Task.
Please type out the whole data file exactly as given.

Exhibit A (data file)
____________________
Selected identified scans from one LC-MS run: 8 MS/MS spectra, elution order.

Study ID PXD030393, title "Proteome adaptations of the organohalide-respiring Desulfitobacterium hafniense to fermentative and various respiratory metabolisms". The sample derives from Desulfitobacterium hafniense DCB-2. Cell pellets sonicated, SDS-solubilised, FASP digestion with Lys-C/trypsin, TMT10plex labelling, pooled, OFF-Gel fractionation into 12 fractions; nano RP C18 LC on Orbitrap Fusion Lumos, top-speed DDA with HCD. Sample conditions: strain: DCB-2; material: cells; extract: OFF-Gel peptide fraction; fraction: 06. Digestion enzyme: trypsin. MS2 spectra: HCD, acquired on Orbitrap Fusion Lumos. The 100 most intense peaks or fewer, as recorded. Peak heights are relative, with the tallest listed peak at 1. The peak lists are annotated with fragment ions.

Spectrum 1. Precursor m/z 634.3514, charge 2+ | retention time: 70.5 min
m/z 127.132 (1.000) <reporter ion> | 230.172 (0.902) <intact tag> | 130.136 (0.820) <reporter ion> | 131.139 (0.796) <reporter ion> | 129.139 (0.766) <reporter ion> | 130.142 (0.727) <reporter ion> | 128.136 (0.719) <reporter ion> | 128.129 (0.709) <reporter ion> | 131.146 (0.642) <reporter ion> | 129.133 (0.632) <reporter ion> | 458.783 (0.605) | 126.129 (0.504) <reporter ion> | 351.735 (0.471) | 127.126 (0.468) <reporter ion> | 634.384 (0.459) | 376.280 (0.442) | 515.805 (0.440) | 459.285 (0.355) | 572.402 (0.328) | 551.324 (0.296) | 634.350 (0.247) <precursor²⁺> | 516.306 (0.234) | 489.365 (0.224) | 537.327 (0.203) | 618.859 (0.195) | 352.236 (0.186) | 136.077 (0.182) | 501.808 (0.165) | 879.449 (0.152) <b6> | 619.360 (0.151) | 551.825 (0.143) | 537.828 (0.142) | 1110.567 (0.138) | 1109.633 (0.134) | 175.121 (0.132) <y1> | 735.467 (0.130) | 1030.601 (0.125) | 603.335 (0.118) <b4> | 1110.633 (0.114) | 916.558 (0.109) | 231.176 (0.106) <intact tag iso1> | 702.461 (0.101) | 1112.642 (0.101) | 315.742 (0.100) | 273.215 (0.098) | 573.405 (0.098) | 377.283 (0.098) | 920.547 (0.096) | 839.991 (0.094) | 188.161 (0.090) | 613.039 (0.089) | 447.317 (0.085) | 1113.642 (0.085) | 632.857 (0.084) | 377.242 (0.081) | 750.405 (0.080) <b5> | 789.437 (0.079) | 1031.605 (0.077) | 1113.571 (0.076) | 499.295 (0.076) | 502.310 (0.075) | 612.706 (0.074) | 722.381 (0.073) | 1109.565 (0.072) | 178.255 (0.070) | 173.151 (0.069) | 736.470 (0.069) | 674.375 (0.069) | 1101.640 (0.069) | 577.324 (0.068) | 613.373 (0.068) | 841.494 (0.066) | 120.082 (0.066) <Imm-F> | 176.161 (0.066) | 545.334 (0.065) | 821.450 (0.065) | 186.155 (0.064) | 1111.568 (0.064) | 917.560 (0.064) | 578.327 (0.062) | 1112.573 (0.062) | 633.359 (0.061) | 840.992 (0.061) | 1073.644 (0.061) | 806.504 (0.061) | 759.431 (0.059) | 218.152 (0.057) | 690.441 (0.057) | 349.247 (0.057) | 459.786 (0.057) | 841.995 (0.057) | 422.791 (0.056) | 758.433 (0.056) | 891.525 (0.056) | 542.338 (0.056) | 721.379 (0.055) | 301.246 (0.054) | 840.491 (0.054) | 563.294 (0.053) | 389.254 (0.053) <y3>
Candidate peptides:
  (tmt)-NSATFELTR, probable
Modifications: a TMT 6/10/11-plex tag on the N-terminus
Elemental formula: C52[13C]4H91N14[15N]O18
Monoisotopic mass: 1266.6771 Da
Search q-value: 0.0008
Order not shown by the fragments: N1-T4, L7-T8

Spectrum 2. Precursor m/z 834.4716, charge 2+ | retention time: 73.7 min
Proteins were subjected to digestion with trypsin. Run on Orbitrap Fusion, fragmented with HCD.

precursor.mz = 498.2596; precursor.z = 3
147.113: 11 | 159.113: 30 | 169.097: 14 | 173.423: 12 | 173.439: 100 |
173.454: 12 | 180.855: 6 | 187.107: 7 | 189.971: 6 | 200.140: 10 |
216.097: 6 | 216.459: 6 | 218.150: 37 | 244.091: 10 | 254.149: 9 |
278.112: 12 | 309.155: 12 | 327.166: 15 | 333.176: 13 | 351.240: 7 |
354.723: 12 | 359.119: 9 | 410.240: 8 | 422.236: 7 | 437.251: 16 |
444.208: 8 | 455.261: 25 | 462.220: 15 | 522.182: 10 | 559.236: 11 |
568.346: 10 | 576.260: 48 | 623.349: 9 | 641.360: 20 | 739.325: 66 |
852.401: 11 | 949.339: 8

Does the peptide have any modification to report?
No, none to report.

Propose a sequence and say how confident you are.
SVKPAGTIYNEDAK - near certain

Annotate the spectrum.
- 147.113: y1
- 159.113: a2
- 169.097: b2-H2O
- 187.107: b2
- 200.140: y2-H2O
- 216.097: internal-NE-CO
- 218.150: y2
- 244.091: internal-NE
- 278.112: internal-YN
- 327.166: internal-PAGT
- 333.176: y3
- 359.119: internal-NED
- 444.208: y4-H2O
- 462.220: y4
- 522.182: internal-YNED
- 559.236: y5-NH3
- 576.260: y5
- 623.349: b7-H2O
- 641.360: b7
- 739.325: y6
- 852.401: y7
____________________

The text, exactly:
Selected identified scans from one LC-MS run: 8 MS/MS spectra, elution order.

Study ID PXD030393, title "Proteome adaptations of the organohalide-respiring Desulfitobacterium hafniense to fermentative and various respiratory metabolisms". The sample derives from Desulfitobacterium hafniense DCB-2. Cell pellets sonicated, SDS-solubilised, FASP digestion with Lys-C/trypsin, TMT10plex labelling, pooled, OFF-Gel fractionation into 12 fractions; nano RP C18 LC on Orbitrap Fusion Lumos, top-speed DDA with HCD. Sample conditions: strain: DCB-2; material: cells; extract: OFF-Gel peptide fraction; fraction: 06. Digestion enzyme: trypsin. MS2 spectra: HCD, acquired on Orbitrap Fusion Lumos. The 100 most intense peaks or fewer, as recorded. Peak heights are relative, with the tallest listed peak at 1. The peak lists are annotated with fragment ions.

Spectrum 1. Precursor m/z 634.3514, charge 2+ | retention time: 70.5 min
m/z 127.132 (1.000) <reporter ion> | 230.172 (0.902) <intact tag> | 130.136 (0.820) <reporter ion> | 131.139 (0.796) <reporter ion> | 129.139 (0.766) <reporter ion> | 130.142 (0.727) <reporter ion> | 128.136 (0.719) <reporter ion> | 128.129 (0.709) <reporter ion> | 131.146 (0.642) <reporter ion> | 129.133 (0.632) <reporter ion> | 458.783 (0.605) | 126.129 (0.504) <reporter ion> | 351.735 (0.471) | 127.126 (0.468) <reporter ion> | 634.384 (0.459) | 376.280 (0.442) | 515.805 (0.440) | 459.285 (0.355) | 572.402 (0.328) | 551.324 (0.296) | 634.350 (0.247) <precursor²⁺> | 516.306 (0.234) | 489.365 (0.224) | 537.327 (0.203) | 618.859 (0.195) | 352.236 (0.186) | 136.077 (0.182) | 501.808 (0.165) | 879.449 (0.152) <b6> | 619.360 (0.151) | 551.825 (0.143) | 537.828 (0.142) | 1110.567 (0.138) | 1109.633 (0.134) | 175.121 (0.132) <y1> | 735.467 (0.130) | 1030.601 (0.125) | 603.335 (0.118) <b4> | 1110.633 (0.114) | 916.558 (0.109) | 231.176 (0.106) <intact tag iso1> | 702.461 (0.101) | 1112.642 (0.101) | 315.742 (0.100) | 273.215 (0.098) | 573.405 (0.098) | 377.283 (0.098) | 920.547 (0.096) | 839.991 (0.094) | 188.161 (0.090) | 613.039 (0.089) | 447.317 (0.085) | 1113.642 (0.085) | 632.857 (0.084) | 377.242 (0.081) | 750.405 (0.080) <b5> | 789.437 (0.079) | 1031.605 (0.077) | 1113.571 (0.076) | 499.295 (0.076) | 502.310 (0.075) | 612.706 (0.074) | 722.381 (0.073) | 1109.565 (0.072) | 178.255 (0.070) | 173.151 (0.069) | 736.470 (0.069) | 674.375 (0.069) | 1101.640 (0.069) | 577.324 (0.068) | 613.373 (0.068) | 841.494 (0.066) | 120.082 (0.066) <Imm-F> | 176.161 (0.066) | 545.334 (0.065) | 821.450 (0.065) | 186.155 (0.064) | 1111.568 (0.064) | 917.560 (0.064) | 578.327 (0.062) | 1112.573 (0.062) | 633.359 (0.061) | 840.992 (0.061) | 1073.644 (0.061) | 806.504 (0.061) | 759.431 (0.059) | 218.152 (0.057) | 690.441 (0.057) | 349.247 (0.057) | 459.786 (0.057) | 841.995 (0.057) | 422.791 (0.056) | 758.433 (0.056) | 891.525 (0.056) | 542.338 (0.056) | 721.379 (0.055) | 301.246 (0.054) | 840.491 (0.054) | 563.294 (0.053) | 389.254 (0.053) <y3>
Candidate peptides:
  (tmt)-NSATFELTR, probable
Modifications: a TMT 6/10/11-plex tag on the N-terminus
Elemental formula: C52[13C]4H91N14[15N]O18
Monoisotopic mass: 1266.6771 Da
Search q-value: 0.0008
Order not shown by the fragments: N1-T4, L7-T8

Spectrum 2. Precursor m/z 834.4716, charge 2+ | retention time: 73.7 min
Proteins were subjected to digestion with trypsin. Run on Orbitrap Fusion, fragmented with HCD.

precursor.mz = 498.2596; precursor.z = 3
147.113: 11 | 159.113: 30 | 169.097: 14 | 173.423: 12 | 173.439: 100 |
173.454: 12 | 180.855: 6 | 187.107: 7 | 189.971: 6 | 200.140: 10 |
216.097: 6 | 216.459: 6 | 218.150: 37 | 244.091: 10 | 254.149: 9 |
278.112: 12 | 309.155: 12 | 327.166: 15 | 333.176: 13 | 351.240: 7 |
354.723: 12 | 359.119: 9 | 410.240: 8 | 422.236: 7 | 437.251: 16 |
444.208: 8 | 455.261: 25 | 462.220: 15 | 522.182: 10 | 559.236: 11 |
568.346: 10 | 576.260: 48 | 623.349: 9 | 641.360: 20 | 739.325: 66 |
852.401: 11 | 949.339: 8

Does the peptide have any modification to report?
No, none to report.

Propose a sequence and say how confident you are.
SVKPAGTIYNEDAK - near certain

Annotate the spectrum.
- 147.113: y1
- 159.113: a2
- 169.097: b2-H2O
- 187.107: b2
- 200.140: y2-H2O
- 216.097: internal-NE-CO
- 218.150: y2
- 244.091: internal-NE
- 278.112: internal-YN
- 327.166: internal-PAGT
- 333.176: y3
- 359.119: internal-NED
- 444.208: y4-H2O
- 462.220: y4
- 522.182: internal-YNED
- 559.236: y5-NH3
- 576.260: y5
- 623.349: b7-H2O
- 641.360: b7
- 739.325: y6
- 852.401: y7